Our Lady of Prompt Succor
Genesis, Chapter 28, Verse 17
He was AFRAID and said, 'How awe-inspiring this place is! This is nothing
less than the abode of God, and this is the gate of heaven!'
This verse is about Jacob, who was the grandson of Abraham and he was on a journey to the ancestral home of Abraham, Haran. During this journey he had a dream while sleeping in the desert that put him in a Holy fear. Almost all fear is destructive but holy fear is the beginning of wisdom and prepares one to do the will of God. A holy fear helps us to have a great respect for life in all its stages from the child that goes in the mother’s womb to the elderly that are approaching their end of life. Holy fear also encompasses a great respect for the earth and all its creatures. The earth in its grandeur reminds us of the awe of our God. Make plans to go out to some awe-inspiring place to experience heavens gates. Holy fear compels us to protect others and nature; realizing that the earth and each life in it are sacred and deserving of protection.
Our Lady of Prompt Succor
The national votive shrine of our lady of prompt succor serves God and all God’s people as the center of devotion to the Mother of Jesus under the title of Our Lady of Prompt Succor—Our Lady of Quick Help. The Shrine is a place of pilgrimage, worship and prayer. It welcomes all who try to live in faith and love, with a special commitment to those whose hope and trust in Mary lead them to seek her motherly care and consolation.
Since 1727, long before her statue arrived on November 10th,1810 and was enshrined in the Ursuline Convent Chapel in the French Quarter, devotion to Notre Dame de Prompt Secours had spread among the Ursuline Sisters, their students and the women and men of New Orleans. Prayers for deliverance from wars, fire, pestilence, disease, storms, despair and hopelessness were made to Our Lady of Prompt Succor.
In 1815, in gratitude for the miracle of America's victory over the British in the Battle of New Orleans, the Ursulines, along with Bishop Louis Du Bourg, made a promise to celebrate a Mass of Thanksgiving each year on the feast day of Our Lady of Prompt Succor.
In 1895, the statue, gilded in gold, was crowned by Decree of His Holiness, Pope Leo XIII; and in 1928, the Holy See approved and confirmed the naming of Our Lady of Prompt Succor as the Principal Patroness of the City of New Orleans and of the State of Louisiana. Standing in the central niche over the main altar on State Street, she welcomes all who come to honor her, to thank her for intercession, and to pray for her help and protection, not only from global wars and devastating storms, but, also, in overcoming greater enemies…poverty, illness, ignorance, racism and violence.
A woman of Influence
Taking Mary’s virtues to work
“The hour is coming, in fact has come, when the vocation of woman is being acknowledged in its fullness, the hour in which women acquire in the world an influence, an effect, and a power never hitherto achieved. That is why, at this moment when the human race is undergoing so deep a transformation, women impregnated with a spirit of the Gospel can do so much to aid humanity in not falling.” (Closing speeches Vatican Council II, 12/8/65).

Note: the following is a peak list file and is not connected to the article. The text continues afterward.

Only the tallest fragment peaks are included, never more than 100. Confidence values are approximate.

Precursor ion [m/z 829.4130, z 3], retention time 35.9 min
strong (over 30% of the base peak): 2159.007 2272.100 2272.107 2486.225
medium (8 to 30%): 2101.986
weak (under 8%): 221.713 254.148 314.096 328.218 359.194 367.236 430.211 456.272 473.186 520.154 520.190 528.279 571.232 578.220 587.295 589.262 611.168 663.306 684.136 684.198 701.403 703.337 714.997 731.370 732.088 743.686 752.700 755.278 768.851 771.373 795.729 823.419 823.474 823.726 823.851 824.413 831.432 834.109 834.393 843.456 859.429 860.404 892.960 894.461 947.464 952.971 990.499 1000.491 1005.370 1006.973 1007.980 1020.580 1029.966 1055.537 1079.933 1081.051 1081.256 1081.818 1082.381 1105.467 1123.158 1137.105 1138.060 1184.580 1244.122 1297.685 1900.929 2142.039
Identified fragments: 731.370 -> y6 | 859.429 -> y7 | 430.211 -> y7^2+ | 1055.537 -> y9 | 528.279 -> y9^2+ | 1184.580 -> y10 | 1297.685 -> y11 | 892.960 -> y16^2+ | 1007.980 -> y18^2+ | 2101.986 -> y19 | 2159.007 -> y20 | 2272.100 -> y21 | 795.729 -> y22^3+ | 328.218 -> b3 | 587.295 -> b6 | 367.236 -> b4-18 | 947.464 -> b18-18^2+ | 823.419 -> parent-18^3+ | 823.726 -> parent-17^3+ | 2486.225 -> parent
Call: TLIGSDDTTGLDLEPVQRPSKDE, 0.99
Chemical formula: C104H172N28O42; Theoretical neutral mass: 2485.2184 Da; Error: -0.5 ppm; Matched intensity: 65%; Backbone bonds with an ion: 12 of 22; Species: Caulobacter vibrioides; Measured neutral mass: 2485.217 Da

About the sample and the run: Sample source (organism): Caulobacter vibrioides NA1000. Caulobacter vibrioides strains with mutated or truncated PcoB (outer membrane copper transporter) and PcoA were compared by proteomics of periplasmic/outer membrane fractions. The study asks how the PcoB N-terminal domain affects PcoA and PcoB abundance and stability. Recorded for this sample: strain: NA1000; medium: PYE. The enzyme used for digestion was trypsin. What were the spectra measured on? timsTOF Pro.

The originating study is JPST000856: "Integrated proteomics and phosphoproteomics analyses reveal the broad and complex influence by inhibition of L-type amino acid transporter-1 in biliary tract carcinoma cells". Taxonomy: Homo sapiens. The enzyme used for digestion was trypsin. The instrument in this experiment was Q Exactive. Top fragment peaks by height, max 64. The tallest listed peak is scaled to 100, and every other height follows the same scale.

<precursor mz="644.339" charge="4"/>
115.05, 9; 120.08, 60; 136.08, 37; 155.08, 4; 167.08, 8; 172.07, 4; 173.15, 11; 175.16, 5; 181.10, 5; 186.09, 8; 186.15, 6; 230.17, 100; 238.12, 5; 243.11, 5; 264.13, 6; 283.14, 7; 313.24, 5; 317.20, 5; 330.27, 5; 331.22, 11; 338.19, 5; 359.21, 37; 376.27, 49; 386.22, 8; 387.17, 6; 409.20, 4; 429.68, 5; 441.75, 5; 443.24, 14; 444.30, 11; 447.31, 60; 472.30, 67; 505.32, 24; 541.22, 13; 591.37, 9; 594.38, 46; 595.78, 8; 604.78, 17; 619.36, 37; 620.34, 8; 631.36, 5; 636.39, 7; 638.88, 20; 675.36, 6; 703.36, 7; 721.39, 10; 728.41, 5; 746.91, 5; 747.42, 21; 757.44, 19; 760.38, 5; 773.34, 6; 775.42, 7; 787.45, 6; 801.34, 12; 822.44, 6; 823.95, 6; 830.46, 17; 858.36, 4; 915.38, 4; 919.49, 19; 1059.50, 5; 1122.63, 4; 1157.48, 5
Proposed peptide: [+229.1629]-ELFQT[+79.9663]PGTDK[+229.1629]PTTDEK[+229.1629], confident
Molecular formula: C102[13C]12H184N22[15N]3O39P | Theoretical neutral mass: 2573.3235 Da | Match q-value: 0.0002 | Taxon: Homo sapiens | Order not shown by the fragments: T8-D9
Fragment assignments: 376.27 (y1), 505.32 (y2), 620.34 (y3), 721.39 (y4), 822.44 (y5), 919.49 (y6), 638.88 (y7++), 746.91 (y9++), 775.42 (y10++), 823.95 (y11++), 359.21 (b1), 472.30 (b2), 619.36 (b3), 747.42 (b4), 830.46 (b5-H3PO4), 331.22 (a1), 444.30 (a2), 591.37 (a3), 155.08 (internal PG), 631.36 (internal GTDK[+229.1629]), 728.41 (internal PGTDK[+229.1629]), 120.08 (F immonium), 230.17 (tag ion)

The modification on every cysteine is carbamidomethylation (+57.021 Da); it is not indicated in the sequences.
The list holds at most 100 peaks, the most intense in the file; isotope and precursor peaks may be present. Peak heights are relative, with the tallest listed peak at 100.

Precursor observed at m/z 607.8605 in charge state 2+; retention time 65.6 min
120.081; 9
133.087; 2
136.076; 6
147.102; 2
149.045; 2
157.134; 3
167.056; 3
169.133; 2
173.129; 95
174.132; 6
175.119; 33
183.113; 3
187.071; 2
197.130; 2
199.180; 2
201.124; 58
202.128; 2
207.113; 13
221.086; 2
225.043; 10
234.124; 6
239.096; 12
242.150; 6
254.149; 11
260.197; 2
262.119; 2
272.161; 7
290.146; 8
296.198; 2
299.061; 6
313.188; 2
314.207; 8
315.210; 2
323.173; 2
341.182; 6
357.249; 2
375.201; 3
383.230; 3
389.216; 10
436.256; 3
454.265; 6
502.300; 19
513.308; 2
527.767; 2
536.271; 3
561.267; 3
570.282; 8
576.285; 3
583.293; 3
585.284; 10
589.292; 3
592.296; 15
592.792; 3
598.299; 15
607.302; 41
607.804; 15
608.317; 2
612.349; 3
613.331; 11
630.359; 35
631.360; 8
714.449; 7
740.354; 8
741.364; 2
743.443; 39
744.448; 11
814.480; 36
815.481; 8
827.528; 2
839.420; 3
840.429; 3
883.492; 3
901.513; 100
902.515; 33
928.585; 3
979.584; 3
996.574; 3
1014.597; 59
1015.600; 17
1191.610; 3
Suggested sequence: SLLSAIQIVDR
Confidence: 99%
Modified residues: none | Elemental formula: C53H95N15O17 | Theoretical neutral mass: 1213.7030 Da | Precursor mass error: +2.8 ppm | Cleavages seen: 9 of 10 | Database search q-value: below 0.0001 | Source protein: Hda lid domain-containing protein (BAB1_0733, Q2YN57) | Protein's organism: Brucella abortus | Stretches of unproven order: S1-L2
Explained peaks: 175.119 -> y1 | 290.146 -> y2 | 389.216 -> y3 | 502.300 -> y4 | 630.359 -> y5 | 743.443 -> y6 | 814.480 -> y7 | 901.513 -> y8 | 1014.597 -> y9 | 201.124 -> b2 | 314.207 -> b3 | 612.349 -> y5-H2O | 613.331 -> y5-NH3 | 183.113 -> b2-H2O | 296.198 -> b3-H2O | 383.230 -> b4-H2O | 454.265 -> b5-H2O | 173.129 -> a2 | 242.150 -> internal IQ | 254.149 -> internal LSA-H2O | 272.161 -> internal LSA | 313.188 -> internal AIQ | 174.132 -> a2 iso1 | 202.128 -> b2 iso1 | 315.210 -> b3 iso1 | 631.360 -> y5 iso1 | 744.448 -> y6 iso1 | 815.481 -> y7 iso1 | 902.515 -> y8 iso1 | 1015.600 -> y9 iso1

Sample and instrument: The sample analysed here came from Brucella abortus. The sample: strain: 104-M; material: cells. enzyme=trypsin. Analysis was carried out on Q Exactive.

Mother Mary is a perfect role model for all women, of course, but for women who work in particular. According to St. Louis de Montfort, Mary has principle virtues, which when practiced help to lead us to her Son and create a home and world that celebrates the greatness of the Lord.
· Profound Humility: Are you focused on others more than yourself? Do you recognize the work of the team, or are you taking credit for the work? Do you care who gets the credit? Does this impact the way you treat others?
· Ardent Charity: How can you demonstrate great love at work? This is not the same love as a spousal love, of course. How do you approach your employees? Your supervisors? Your clients? Your customers? Is your approach focused on valuing a relationship more than a material good? Are you able to articulate information and ideas in a mutually respectful way?
· Angelic Sweetness: Is your approach nurturing and relational? Do you avoid calumniation of fellow co-workers and supervisors? Even when difficult, do you respond to others at work by extending grace and mercy?
· Heroic Patience: Do you really listen at work? Are you able to rise above a situation in order to assist others as they learn new tasks? Do you hold your temper or judgment about your supervisor when you disagree with them? Are you willing in your attitude to seek understanding of others, even when it is difficult?
· Divine Wisdom: Recalling your baptism, and especially your confirmation, do you recall and use the gifts of the Holy Spirit in your work decisions? Do you pray for guidance? Do you seek Biblical and Church tradition answers and solutions? Do you show gratitude to God when you recognize divine wisdom at work?
Mary’s virtues bring us to a very feminine leadership style: one steeped in relationship building, not shying away from truth or faith, but approaching others in grace. When practiced at work, these virtues of Our Lady can lead us to Holiness and a fulfilled leadership at the job.